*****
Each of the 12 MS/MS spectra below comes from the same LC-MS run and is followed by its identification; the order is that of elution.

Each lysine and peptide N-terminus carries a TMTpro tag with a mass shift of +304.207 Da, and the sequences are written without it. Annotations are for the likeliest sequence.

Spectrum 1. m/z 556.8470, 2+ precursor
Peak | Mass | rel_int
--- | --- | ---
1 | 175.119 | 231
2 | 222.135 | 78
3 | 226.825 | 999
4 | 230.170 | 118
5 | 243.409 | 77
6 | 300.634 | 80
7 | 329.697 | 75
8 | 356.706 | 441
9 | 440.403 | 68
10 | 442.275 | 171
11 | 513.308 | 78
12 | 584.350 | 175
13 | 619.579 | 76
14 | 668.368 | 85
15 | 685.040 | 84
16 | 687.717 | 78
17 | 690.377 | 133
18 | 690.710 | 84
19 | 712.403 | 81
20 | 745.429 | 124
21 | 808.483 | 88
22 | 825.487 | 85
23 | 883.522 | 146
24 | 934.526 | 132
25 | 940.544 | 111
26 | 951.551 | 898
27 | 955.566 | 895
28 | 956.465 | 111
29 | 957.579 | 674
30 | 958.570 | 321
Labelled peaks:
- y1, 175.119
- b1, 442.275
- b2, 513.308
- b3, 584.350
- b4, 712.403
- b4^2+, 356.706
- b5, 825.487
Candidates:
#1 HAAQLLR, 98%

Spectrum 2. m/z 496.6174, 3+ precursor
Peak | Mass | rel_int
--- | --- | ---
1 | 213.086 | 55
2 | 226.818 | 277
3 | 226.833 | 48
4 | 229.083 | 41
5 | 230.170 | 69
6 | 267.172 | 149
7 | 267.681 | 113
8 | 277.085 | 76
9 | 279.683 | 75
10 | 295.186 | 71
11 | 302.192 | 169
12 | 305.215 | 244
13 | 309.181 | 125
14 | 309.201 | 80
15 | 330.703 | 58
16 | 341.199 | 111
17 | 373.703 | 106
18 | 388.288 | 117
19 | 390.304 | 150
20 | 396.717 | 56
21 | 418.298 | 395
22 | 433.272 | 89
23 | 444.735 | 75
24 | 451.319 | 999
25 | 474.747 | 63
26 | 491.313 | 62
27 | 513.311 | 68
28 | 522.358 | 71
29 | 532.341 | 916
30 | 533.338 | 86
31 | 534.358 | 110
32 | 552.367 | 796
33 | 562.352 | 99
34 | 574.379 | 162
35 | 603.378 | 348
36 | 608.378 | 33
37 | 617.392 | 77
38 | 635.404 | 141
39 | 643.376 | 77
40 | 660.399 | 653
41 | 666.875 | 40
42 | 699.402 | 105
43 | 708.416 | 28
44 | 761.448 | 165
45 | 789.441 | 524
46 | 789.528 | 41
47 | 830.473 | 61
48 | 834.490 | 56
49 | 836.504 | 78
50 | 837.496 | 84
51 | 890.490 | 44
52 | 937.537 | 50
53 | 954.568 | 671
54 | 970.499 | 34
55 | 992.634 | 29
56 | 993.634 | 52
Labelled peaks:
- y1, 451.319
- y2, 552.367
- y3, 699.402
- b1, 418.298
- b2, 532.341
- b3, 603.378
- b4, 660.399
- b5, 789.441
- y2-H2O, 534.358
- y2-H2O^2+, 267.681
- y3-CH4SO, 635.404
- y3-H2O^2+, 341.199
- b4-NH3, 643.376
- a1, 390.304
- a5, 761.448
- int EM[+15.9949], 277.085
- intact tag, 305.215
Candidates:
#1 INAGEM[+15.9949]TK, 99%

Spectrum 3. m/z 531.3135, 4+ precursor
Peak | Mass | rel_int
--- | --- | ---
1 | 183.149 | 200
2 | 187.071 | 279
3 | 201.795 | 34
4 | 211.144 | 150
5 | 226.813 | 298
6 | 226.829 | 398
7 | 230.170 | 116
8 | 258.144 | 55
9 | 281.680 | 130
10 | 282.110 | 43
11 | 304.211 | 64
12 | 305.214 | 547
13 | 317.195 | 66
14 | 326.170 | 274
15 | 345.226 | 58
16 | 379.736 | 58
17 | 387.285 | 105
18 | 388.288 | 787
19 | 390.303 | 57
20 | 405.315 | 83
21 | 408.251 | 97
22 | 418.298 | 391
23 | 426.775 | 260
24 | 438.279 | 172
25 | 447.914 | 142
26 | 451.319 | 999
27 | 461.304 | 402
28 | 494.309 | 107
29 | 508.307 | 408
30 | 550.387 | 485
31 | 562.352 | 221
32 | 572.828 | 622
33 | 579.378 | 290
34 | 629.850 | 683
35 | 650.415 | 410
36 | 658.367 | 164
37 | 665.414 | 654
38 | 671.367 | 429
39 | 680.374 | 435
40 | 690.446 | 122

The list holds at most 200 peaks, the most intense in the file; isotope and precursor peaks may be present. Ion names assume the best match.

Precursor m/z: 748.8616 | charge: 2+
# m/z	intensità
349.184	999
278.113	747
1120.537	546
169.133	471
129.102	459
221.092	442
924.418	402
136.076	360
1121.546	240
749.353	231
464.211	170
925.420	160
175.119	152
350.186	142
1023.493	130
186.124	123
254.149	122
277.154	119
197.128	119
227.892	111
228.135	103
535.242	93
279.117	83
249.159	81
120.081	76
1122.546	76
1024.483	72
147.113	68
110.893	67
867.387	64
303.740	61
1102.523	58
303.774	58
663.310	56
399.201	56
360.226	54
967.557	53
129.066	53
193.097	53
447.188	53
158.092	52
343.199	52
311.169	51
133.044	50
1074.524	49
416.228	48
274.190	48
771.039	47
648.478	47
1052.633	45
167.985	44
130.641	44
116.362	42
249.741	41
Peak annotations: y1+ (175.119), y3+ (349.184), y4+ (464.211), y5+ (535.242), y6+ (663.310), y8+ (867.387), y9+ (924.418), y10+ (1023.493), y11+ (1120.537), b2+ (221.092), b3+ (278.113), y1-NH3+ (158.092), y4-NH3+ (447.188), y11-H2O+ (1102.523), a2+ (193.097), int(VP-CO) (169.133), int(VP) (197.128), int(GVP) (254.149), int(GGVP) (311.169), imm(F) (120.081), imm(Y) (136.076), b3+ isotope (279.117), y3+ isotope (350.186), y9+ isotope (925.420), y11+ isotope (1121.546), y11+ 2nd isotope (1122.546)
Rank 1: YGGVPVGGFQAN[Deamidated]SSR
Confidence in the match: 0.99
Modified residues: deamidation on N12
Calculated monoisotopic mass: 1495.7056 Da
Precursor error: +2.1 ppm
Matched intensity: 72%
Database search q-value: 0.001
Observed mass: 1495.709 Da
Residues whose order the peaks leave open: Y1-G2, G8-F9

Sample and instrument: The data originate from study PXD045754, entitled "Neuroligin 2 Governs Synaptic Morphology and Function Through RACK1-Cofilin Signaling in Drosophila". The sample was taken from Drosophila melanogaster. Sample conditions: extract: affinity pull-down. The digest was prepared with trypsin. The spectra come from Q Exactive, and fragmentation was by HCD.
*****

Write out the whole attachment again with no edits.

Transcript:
Each of the 12 MS/MS spectra below comes from the same LC-MS run and is followed by its identification; the order is that of elution.

Each lysine and peptide N-terminus carries a TMTpro tag with a mass shift of +304.207 Da, and the sequences are written without it. Annotations are for the likeliest sequence.

Spectrum 1. m/z 556.8470, 2+ precursor
Peak | Mass | rel_int
--- | --- | ---
1 | 175.119 | 231
2 | 222.135 | 78
3 | 226.825 | 999
4 | 230.170 | 118
5 | 243.409 | 77
6 | 300.634 | 80
7 | 329.697 | 75
8 | 356.706 | 441
9 | 440.403 | 68
10 | 442.275 | 171
11 | 513.308 | 78
12 | 584.350 | 175
13 | 619.579 | 76
14 | 668.368 | 85
15 | 685.040 | 84
16 | 687.717 | 78
17 | 690.377 | 133
18 | 690.710 | 84
19 | 712.403 | 81
20 | 745.429 | 124
21 | 808.483 | 88
22 | 825.487 | 85
23 | 883.522 | 146
24 | 934.526 | 132
25 | 940.544 | 111
26 | 951.551 | 898
27 | 955.566 | 895
28 | 956.465 | 111
29 | 957.579 | 674
30 | 958.570 | 321
Labelled peaks:
- y1, 175.119
- b1, 442.275
- b2, 513.308
- b3, 584.350
- b4, 712.403
- b4^2+, 356.706
- b5, 825.487
Candidates:
#1 HAAQLLR, 98%

Spectrum 2. m/z 496.6174, 3+ precursor
Peak | Mass | rel_int
--- | --- | ---
1 | 213.086 | 55
2 | 226.818 | 277
3 | 226.833 | 48
4 | 229.083 | 41
5 | 230.170 | 69
6 | 267.172 | 149
7 | 267.681 | 113
8 | 277.085 | 76
9 | 279.683 | 75
10 | 295.186 | 71
11 | 302.192 | 169
12 | 305.215 | 244
13 | 309.181 | 125
14 | 309.201 | 80
15 | 330.703 | 58
16 | 341.199 | 111
17 | 373.703 | 106
18 | 388.288 | 117
19 | 390.304 | 150
20 | 396.717 | 56
21 | 418.298 | 395
22 | 433.272 | 89
23 | 444.735 | 75
24 | 451.319 | 999
25 | 474.747 | 63
26 | 491.313 | 62
27 | 513.311 | 68
28 | 522.358 | 71
29 | 532.341 | 916
30 | 533.338 | 86
31 | 534.358 | 110
32 | 552.367 | 796
33 | 562.352 | 99
34 | 574.379 | 162
35 | 603.378 | 348
36 | 608.378 | 33
37 | 617.392 | 77
38 | 635.404 | 141
39 | 643.376 | 77
40 | 660.399 | 653
41 | 666.875 | 40
42 | 699.402 | 105
43 | 708.416 | 28
44 | 761.448 | 165
45 | 789.441 | 524
46 | 789.528 | 41
47 | 830.473 | 61
48 | 834.490 | 56
49 | 836.504 | 78
50 | 837.496 | 84
51 | 890.490 | 44
52 | 937.537 | 50
53 | 954.568 | 671
54 | 970.499 | 34
55 | 992.634 | 29
56 | 993.634 | 52
Labelled peaks:
- y1, 451.319
- y2, 552.367
- y3, 699.402
- b1, 418.298
- b2, 532.341
- b3, 603.378
- b4, 660.399
- b5, 789.441
- y2-H2O, 534.358
- y2-H2O^2+, 267.681
- y3-CH4SO, 635.404
- y3-H2O^2+, 341.199
- b4-NH3, 643.376
- a1, 390.304
- a5, 761.448
- int EM[+15.9949], 277.085
- intact tag, 305.215
Candidates:
#1 INAGEM[+15.9949]TK, 99%

Spectrum 3. m/z 531.3135, 4+ precursor
Peak | Mass | rel_int
--- | --- | ---
1 | 183.149 | 200
2 | 187.071 | 279
3 | 201.795 | 34
4 | 211.144 | 150
5 | 226.813 | 298
6 | 226.829 | 398
7 | 230.170 | 116
8 | 258.144 | 55
9 | 281.680 | 130
10 | 282.110 | 43
11 | 304.211 | 64
12 | 305.214 | 547
13 | 317.195 | 66
14 | 326.170 | 274
15 | 345.226 | 58
16 | 379.736 | 58
17 | 387.285 | 105
18 | 388.288 | 787
19 | 390.303 | 57
20 | 405.315 | 83
21 | 408.251 | 97
22 | 418.298 | 391
23 | 426.775 | 260
24 | 438.279 | 172
25 | 447.914 | 142
26 | 451.319 | 999
27 | 461.304 | 402
28 | 494.309 | 107
29 | 508.307 | 408
30 | 550.387 | 485
31 | 562.352 | 221
32 | 572.828 | 622
33 | 579.378 | 290
34 | 629.850 | 683
35 | 650.415 | 410
36 | 658.367 | 164
37 | 665.414 | 654
38 | 671.367 | 429
39 | 680.374 | 435
40 | 690.446 | 122

The list holds at most 200 peaks, the most intense in the file; isotope and precursor peaks may be present. Ion names assume the best match.

Precursor m/z: 748.8616 | charge: 2+
# m/z	intensità
349.184	999
278.113	747
1120.537	546
169.133	471
129.102	459
221.092	442
924.418	402
136.076	360
1121.546	240
749.353	231
464.211	170
925.420	160
175.119	152
350.186	142
1023.493	130
186.124	123
254.149	122
277.154	119
197.128	119
227.892	111
228.135	103
535.242	93
279.117	83
249.159	81
120.081	76
1122.546	76
1024.483	72
147.113	68
110.893	67
867.387	64
303.740	61
1102.523	58
303.774	58
663.310	56
399.201	56
360.226	54
967.557	53
129.066	53
193.097	53
447.188	53
158.092	52
343.199	52
311.169	51
133.044	50
1074.524	49
416.228	48
274.190	48
771.039	47
648.478	47
1052.633	45
167.985	44
130.641	44
116.362	42
249.741	41
Peak annotations: y1+ (175.119), y3+ (349.184), y4+ (464.211), y5+ (535.242), y6+ (663.310), y8+ (867.387), y9+ (924.418), y10+ (1023.493), y11+ (1120.537), b2+ (221.092), b3+ (278.113), y1-NH3+ (158.092), y4-NH3+ (447.188), y11-H2O+ (1102.523), a2+ (193.097), int(VP-CO) (169.133), int(VP) (197.128), int(GVP) (254.149), int(GGVP) (311.169), imm(F) (120.081), imm(Y) (136.076), b3+ isotope (279.117), y3+ isotope (350.186), y9+ isotope (925.420), y11+ isotope (1121.546), y11+ 2nd isotope (1122.546)
Rank 1: YGGVPVGGFQAN[Deamidated]SSR
Confidence in the match: 0.99
Modified residues: deamidation on N12
Calculated monoisotopic mass: 1495.7056 Da
Precursor error: +2.1 ppm
Matched intensity: 72%
Database search q-value: 0.001
Observed mass: 1495.709 Da
Residues whose order the peaks leave open: Y1-G2, G8-F9

Sample and instrument: The data originate from study PXD045754, entitled "Neuroligin 2 Governs Synaptic Morphology and Function Through RACK1-Cofilin Signaling in Drosophila". The sample was taken from Drosophila melanogaster. Sample conditions: extract: affinity pull-down. The digest was prepared with trypsin. The spectra come from Q Exactive, and fragmentation was by HCD.